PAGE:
Moving day is exciting, but finding the right moving company can be nerve-racking. You want to make sure your move goes according to plan, and the last thing you want is unexpected fees, delays or damaged belongings.
Unfortunately, there are disreputable moving companies out there. Don’t fall victim to moving company scams. In this article, we cover some of the most common types of moving scams, and what you can do to avoid moving fraud.
While most moves are carried out smoothly, it’s important to be aware of the possibility of fraud before hiring a mover.
According to the Federal Motor Carrier Safety Administration (FMCSA), approximately 16.1 million households in the U.S. move each year. In 2018, the FMCSA handled claims of moving fraud from 5,900 consumers. This suggests that your chances of getting scammed by a moving company are very low, but keep in mind that not all instances of moving fraud end up getting reported.
In 2020, the most common type of fraud reported to the Federal Trade Commission was imposter scams. This type of scam—which covers fraudulent business claims such as moving company fraud—resulted in a median loss of $850. The more expensive your move is, the more moving fraud may end up costing you.
Moving company scandals come in a variety of forms, with some being easier to spot than others. Here are some common moving scams to watch out for:
●Upfront payments. Requiring a deposit is normal. It's standard for moving companies to request about 20% of the estimated moving costs upfront. Companies that ask for large payments in advance may disappear by the time moving day rolls around.
●Extra fees. Some moving companies will try to spring extra fees on the consumer when it’s too late to back out of the contract. For example, they may charge you a fee for moving to or from an apartment on a high floor, or for having belongings that exceed a certain weight. This is often due to the company intentionally low-balling your estimate.
●Lost or stolen items. It’s natural for items to get mixed up during a move. However, if any of your items appear to be missing entirely, be sure to report this right away. It’s possible that your moving company is stealing belongings.
●Holding belongings hostage. In some rare cases, fraudulent moving companies will wait until they already have your belongings in their possession before letting you know about additional charges. They may refuse to deliver your belongings until you agree to pay the extra fees.
Moving fraud can result in hundreds or even thousands of dollars of unexpected charges on your moving day. In some cases, you may need to end up delaying your move altogether if the company you’re working with does not show up.
Thankfully, there are steps you can take to ensure that you’re working with a legitimate company who will complete your move quickly and efficiently.
Make sure the moving company you’re working with is established and trustworthy. There are a few ways to go about this:
●See if the company has a ProMover Certification through the American Moving & Storage Association
●Make sure the company is registered with the Better Business Bureau
●If you’re moving across state lines, look for the company’s USDOT Number to ensure that they are licensed with the FMCSA
●Check that the company’s address and phone number are correct
●Read through their reviews on sites like Google or Yelp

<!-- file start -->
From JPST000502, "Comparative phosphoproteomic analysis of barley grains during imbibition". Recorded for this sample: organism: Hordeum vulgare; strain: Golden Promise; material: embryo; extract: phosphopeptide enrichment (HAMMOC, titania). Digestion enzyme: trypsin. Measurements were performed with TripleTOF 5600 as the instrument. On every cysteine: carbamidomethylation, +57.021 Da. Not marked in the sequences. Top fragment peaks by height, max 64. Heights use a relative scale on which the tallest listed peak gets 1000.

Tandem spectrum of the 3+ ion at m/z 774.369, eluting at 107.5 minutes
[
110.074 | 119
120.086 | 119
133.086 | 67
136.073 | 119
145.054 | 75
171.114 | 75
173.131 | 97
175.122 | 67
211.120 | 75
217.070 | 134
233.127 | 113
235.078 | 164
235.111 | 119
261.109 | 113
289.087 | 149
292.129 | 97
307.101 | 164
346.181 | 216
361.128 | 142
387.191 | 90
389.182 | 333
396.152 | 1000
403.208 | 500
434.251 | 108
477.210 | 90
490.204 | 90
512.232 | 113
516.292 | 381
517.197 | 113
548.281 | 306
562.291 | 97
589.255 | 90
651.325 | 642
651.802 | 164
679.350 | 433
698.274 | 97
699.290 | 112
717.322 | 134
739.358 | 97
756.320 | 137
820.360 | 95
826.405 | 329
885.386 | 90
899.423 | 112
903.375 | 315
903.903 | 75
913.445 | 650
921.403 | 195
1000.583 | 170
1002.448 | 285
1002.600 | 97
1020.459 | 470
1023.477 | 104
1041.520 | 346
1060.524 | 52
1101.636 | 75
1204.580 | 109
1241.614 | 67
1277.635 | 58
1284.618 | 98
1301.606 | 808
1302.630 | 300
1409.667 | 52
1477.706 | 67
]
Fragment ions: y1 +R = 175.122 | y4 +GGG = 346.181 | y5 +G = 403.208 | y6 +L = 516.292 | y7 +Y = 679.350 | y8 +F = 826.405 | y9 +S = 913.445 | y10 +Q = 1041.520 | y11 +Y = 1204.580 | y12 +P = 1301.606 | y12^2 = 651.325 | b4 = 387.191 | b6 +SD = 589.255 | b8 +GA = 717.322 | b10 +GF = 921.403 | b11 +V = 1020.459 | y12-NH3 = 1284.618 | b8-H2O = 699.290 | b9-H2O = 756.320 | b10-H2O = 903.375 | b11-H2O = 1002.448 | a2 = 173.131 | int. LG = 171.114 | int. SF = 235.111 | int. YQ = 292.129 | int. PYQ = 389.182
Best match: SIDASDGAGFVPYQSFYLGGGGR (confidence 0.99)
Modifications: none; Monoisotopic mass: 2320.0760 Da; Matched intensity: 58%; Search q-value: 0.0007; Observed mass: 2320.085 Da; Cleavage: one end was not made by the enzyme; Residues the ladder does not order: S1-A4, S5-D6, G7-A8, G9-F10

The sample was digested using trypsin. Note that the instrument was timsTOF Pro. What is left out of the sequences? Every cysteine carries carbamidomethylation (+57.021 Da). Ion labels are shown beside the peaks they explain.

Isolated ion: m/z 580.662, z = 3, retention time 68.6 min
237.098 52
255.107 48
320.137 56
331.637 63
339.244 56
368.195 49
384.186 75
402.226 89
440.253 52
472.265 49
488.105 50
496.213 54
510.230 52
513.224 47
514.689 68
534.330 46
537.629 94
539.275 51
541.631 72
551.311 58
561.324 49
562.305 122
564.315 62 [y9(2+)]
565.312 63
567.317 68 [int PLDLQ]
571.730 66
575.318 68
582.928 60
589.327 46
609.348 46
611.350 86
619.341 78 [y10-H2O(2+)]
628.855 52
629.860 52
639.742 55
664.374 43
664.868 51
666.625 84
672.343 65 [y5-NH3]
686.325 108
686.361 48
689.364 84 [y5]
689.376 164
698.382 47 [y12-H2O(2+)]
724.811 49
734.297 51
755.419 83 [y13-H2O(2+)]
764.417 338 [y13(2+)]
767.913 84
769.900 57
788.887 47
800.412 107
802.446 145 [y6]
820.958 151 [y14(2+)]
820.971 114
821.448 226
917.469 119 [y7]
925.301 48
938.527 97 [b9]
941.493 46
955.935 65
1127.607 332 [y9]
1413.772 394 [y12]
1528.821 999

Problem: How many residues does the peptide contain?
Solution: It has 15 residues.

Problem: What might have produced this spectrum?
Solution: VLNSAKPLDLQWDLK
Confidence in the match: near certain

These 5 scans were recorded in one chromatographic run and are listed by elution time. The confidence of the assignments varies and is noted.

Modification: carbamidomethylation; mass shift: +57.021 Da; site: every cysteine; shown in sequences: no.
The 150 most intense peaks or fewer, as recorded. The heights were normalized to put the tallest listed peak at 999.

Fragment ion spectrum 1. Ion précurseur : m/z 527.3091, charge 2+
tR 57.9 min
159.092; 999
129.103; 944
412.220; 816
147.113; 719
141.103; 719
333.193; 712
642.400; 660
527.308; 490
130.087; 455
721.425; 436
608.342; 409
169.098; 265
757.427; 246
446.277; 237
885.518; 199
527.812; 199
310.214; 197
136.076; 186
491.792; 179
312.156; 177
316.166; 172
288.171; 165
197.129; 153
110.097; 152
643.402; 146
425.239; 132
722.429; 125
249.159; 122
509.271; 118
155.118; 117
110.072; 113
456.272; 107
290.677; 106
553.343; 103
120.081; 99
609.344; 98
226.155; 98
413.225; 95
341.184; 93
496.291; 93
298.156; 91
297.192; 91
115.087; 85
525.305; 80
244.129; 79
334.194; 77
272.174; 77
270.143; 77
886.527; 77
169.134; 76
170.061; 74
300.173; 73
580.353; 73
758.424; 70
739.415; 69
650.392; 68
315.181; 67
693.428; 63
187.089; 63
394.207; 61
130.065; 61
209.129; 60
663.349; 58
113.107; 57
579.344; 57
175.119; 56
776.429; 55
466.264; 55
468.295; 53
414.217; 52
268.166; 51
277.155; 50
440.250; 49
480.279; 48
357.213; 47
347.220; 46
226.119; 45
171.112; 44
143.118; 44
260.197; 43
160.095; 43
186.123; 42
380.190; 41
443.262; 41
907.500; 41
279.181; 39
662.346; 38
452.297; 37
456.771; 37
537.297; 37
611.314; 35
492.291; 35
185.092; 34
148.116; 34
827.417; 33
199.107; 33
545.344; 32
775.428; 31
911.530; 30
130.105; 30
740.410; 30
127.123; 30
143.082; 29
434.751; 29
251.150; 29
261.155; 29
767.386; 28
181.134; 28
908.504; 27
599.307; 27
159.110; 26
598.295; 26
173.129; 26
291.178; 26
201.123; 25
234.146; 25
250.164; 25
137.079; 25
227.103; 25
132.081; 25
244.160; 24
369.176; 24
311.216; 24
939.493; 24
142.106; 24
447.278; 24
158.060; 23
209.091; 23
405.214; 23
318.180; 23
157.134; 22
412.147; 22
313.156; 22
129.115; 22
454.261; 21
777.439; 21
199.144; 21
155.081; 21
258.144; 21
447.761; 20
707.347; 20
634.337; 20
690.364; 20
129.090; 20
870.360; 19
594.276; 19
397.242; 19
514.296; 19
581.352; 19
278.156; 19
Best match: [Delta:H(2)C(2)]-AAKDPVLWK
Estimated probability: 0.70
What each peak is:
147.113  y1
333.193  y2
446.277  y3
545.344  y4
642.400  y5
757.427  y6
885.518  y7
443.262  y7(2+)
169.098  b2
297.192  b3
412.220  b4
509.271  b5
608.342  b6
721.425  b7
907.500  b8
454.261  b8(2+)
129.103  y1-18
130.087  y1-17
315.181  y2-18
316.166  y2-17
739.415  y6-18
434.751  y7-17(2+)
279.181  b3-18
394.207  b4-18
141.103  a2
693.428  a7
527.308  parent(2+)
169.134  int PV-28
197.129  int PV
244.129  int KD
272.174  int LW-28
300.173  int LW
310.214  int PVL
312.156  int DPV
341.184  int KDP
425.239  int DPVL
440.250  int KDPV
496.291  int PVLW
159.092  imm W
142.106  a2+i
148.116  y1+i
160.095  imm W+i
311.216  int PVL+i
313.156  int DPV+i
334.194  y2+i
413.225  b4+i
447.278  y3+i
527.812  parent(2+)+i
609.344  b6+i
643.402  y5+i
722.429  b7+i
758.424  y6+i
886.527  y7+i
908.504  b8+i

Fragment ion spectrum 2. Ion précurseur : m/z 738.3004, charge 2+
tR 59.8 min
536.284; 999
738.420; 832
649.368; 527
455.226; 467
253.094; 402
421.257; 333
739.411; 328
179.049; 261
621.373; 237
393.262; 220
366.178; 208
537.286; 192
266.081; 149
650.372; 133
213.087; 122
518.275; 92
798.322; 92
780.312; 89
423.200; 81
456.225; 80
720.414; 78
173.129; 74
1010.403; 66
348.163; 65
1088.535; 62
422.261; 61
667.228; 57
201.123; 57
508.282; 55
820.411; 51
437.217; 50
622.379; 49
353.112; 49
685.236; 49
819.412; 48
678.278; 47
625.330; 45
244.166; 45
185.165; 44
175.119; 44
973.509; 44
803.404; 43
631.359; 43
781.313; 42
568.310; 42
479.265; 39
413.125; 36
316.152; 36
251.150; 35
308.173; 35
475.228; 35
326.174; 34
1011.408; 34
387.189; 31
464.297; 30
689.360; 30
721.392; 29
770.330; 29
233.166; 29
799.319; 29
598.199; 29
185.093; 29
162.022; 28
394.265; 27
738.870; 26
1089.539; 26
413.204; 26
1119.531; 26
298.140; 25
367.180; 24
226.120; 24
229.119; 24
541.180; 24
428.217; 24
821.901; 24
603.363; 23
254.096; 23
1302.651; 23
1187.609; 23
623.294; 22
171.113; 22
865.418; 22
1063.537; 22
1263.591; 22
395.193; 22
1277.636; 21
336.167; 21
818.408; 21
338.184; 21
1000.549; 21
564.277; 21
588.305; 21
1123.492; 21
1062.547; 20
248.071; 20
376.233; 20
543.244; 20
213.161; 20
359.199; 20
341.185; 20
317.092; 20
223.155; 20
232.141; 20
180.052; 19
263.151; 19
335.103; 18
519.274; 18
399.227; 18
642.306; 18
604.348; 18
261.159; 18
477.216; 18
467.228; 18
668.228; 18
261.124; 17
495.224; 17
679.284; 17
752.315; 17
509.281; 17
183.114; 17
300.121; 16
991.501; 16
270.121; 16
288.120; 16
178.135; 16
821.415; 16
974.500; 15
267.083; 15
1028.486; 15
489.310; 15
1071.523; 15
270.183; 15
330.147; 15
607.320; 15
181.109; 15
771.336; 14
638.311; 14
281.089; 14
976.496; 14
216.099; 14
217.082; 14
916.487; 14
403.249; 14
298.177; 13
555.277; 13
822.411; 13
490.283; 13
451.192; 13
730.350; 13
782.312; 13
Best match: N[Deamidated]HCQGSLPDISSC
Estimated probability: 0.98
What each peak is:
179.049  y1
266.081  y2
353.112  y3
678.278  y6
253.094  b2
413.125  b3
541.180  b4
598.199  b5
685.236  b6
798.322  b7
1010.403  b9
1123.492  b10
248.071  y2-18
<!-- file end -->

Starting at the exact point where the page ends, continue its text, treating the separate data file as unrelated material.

As you research the moving company, keep a lookout for anything that seems suspicious, such as company listings that don’t match up with one another or a lack of online reviews. This could indicate that the company isn’t established or reputable.
A legitimate mover will provide a detailed estimate of how much it will cost to move your belongings. They will ask questions about the square footage of your home, which types of furniture you have, and where you are moving. They may do a visual inspection of your home as well.
Many long-distance moving companies base their prices on weight and distance, whereas local moving companies are more likely to charge by the hour. Either way, the company will give you an estimated price range for the cost of your move well in advance of your moving day. If an estimate seems rushed or too good to be true, it’s likely that you’ll end up paying additional costs later down the line.
Your moving company should provide you with a contract that includes your estimate along with a list of any potential additional charges that you might incur during your move. While your end price might not exactly match the estimate that was given to you, a reputable moving company will be transparent about what factors could cause a price change.
Be aware that if you’re moving across states, movers in the U.S. are federally required to provide a copy of the FMCSA’s “Your Rights and Responsibilities When You Move” booklet. If you don’t receive this booklet before signing a contract, this could be a red flag.
If you’re having trouble finding a moving company you can trust, ask around to see if your family or friends have any recommendations. Chances are you know someone in the area who’s moved within the last few years. Your real estate agent can also be a good source of information when it comes to local or long-distance moving companies, so don’t be afraid to ask them for a referral.
A smooth moving day is just a small part of ensuring a stress-free homebuying experience. For additional resources to help guide your homebuying process, check out the Brookfield Residential blog. If you’re still looking for the perfect home for you and your family, contact us today to learn about what our communities have to offer.